This past Tuesday, Signature Theatre Company began performances of its production of Tony Kushner’s Angels in America: A Gay Fantasia on National Themes. Last night we saw its third performance of Angels in America Part Two: Perestroika (it was also the first day the actors performed both parts of this epic work on the same day).
I’ve been looking forward to this for months, ever since Signature announced that its 2010-11 season would be all Tony Kushner. Further this production of Angels is the first NYC staging since the show’s Tony Award winning run in 1993-94. It was difficult to get tickets when they went on sale in early August, but it was worth the struggle.
Perestroika is extraordinary!
Picking up where Millennium Approaches leaves off, Perestroika has a lot of ground to cover: Prior Walter has just been visited by the Angel. Roy Cohn is admitted to the hospital with AIDS. Joe Pitt is dealing with leave his wife and his newfound love for Louis Ironson. Harper Pitt continues to be a bit delusional and wonders where her husband is while her mother-in-law, Hannah Pitt, arrives in Brooklyn to help find her son. Belize continues to care for his friend Prior while seeing the horror of this new plague all around him at the hospital.
The cast of eight brings all these characters, plus a few others, to a very rich and full life. Christian Borle is stunning as Prior bringing out all the character’s fear, courage and anger in a performance that’s both strong and subtle. It was wonderful to see Zachary Quinto play a character that is 180 degrees from Heroes‘ Sylar. His Louis is tortured and guilt ridden and Quinto finds hits all the right notes. Robin Weigert is a combination of beautiful, majestic, graceful and scary as The Angel. Frank Wood is incredible as the hateful, evil Roy Cohn. He’s stuck in a hospital bed for most of the performance, but his is a strong presence that cannot be ignored. Zoe Kazan is perfect as the flighty, troubled Harper Pitt. Robin Bartlett as Hannah Pitt is a strong Mormon mother who is trying to figure out what’s happened to her family and what her place is in the world. Billy Porter is a shining light as AIDS ward nurse Belize. He’s strong with a dash of style and instills much needed humanity in his scenes with Cohn.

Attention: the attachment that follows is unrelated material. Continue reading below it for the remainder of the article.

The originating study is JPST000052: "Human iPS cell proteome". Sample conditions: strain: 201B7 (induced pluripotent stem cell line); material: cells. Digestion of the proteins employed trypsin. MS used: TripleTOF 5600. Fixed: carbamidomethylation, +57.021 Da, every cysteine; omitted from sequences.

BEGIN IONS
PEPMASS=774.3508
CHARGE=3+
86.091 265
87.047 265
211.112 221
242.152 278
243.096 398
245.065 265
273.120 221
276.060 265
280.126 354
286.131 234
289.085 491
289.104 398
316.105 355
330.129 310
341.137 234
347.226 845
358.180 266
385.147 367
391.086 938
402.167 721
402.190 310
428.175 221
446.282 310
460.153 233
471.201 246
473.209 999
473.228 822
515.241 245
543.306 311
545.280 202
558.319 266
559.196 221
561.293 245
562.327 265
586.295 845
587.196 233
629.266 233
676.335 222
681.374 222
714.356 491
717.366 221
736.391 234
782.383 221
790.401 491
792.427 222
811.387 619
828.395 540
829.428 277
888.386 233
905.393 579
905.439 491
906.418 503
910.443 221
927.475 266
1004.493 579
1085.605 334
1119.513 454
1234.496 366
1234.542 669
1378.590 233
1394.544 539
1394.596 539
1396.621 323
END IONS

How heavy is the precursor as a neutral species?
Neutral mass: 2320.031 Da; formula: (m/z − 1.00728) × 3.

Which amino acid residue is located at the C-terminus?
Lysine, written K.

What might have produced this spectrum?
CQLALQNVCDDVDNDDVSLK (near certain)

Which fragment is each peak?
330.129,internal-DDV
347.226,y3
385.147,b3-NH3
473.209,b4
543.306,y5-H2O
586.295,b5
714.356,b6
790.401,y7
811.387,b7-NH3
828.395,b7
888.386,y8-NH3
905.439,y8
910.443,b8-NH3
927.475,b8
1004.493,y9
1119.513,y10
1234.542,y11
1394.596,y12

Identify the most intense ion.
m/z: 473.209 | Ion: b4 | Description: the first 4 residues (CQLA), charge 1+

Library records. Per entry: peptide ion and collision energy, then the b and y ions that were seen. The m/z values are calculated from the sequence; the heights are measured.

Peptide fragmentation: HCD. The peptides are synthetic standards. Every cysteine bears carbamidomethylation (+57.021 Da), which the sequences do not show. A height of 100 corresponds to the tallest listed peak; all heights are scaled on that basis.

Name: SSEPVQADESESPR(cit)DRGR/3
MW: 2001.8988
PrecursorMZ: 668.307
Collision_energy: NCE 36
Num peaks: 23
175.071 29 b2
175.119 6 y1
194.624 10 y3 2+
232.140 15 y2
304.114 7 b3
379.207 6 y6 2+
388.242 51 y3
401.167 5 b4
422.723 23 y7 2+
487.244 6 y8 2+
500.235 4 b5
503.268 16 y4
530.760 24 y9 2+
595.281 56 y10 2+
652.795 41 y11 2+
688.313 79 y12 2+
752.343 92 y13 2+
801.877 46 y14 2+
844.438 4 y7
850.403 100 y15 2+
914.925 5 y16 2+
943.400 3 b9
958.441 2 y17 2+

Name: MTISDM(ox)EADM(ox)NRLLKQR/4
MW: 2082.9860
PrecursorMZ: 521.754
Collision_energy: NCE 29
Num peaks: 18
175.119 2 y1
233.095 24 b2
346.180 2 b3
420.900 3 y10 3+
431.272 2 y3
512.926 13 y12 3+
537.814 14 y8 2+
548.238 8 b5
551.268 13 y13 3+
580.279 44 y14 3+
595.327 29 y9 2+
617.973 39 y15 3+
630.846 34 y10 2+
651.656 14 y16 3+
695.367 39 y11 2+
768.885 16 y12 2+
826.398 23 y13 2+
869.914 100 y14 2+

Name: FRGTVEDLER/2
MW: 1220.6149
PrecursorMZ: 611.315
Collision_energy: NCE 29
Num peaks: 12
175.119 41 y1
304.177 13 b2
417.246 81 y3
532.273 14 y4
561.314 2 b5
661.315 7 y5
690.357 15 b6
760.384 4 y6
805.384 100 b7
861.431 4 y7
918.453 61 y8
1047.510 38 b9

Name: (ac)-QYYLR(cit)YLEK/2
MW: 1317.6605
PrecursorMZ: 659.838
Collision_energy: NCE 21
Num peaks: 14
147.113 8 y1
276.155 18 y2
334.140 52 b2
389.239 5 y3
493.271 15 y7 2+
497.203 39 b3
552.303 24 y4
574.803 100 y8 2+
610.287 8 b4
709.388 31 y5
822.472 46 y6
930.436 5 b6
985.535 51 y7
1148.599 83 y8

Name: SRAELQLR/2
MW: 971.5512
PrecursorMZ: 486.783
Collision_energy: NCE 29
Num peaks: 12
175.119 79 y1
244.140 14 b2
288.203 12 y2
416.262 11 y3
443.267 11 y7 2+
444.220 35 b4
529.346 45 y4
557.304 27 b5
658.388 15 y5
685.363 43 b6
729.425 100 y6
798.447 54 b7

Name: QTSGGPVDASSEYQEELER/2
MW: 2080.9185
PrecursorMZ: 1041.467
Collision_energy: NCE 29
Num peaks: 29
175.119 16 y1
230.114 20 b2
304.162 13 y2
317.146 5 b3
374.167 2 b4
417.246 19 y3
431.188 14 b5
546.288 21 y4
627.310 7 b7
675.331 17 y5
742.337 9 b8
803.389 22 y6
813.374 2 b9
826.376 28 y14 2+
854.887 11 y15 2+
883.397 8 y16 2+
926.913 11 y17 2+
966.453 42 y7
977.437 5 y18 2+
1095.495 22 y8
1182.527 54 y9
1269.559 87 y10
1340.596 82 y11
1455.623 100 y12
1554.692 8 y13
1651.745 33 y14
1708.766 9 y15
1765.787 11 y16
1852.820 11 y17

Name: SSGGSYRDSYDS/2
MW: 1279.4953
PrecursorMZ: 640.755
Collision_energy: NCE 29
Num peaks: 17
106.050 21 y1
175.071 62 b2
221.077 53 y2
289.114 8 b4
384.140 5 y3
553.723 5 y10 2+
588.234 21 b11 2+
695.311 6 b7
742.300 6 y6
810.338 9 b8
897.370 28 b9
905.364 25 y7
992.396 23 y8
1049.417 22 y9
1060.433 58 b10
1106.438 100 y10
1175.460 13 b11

Of course, Kushner has given these actors incomparable words to speak. This masterwork is just as powerful and relevant now as when it debuted nearly 20 years ago. It’s true that AIDS isn’t the death sentence it was in 1985-86 when the play is set, but the disease is still tragic. And while it can be easier to be gay today there are still many struggles.
Michael Greif, who has directed many of my favorite shows, including Rent and Next to Normal, guides this show with a sure hand and uses the intimate Signature space to great affect. Mark Wendland’s set design is superb. Minimalist set pieces wheel around, moved by stage hands, to reveal different areas. The fact they are moved by hand simply adds to the show’s feel, by using as many humans as possible rather than allowing machinery to move things.
If you’re in NYC over the next few months, Angels is a must-see show. Do what you can to get tickets. There’s a wait-list nightly and the show has been extended again into February with tickets currently available. We return to the show in December to see Part 1: Millennium Approaches. I’m sure that’s going to be another amazing night at the theatre.
There are no production photos available yet, but there are images from the rehearsals. First is the company (minus Christian Borle), in their roles as the angles Council of Principalities, and then Borle as Prior Walter.